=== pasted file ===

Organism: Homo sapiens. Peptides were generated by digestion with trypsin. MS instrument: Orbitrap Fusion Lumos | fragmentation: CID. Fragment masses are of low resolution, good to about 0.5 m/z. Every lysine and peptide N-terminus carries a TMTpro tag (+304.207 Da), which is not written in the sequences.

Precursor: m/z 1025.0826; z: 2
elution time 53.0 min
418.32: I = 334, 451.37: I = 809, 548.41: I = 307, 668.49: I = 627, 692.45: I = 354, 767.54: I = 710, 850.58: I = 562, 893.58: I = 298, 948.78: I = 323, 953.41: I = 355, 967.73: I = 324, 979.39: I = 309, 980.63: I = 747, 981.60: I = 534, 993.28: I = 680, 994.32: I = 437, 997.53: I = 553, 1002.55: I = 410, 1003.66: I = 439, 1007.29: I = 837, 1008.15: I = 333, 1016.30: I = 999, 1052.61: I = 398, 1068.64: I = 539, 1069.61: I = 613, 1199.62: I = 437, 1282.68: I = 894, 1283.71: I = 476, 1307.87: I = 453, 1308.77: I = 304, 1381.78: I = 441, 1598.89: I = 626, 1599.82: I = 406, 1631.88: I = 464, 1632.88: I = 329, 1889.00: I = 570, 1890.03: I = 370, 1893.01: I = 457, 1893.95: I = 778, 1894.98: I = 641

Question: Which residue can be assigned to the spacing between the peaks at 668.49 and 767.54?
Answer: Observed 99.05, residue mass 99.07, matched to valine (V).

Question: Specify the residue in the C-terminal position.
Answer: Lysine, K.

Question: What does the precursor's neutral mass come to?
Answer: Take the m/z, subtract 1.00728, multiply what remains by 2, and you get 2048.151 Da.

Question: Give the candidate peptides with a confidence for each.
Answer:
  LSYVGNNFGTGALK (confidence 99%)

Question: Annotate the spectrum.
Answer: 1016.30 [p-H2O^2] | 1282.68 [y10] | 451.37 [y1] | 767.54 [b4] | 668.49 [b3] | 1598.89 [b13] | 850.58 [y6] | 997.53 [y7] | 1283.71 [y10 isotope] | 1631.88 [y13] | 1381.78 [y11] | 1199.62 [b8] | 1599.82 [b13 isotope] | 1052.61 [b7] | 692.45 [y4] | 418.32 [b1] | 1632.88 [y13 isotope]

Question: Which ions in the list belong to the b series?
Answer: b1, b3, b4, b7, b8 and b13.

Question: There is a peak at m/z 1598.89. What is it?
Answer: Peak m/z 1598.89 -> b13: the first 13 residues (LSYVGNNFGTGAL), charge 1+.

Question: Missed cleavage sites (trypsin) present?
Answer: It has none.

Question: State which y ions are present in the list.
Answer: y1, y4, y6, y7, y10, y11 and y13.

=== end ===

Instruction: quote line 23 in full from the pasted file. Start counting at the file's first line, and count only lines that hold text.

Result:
Answer: y1, y4, y6, y7, y10, y11 and y13.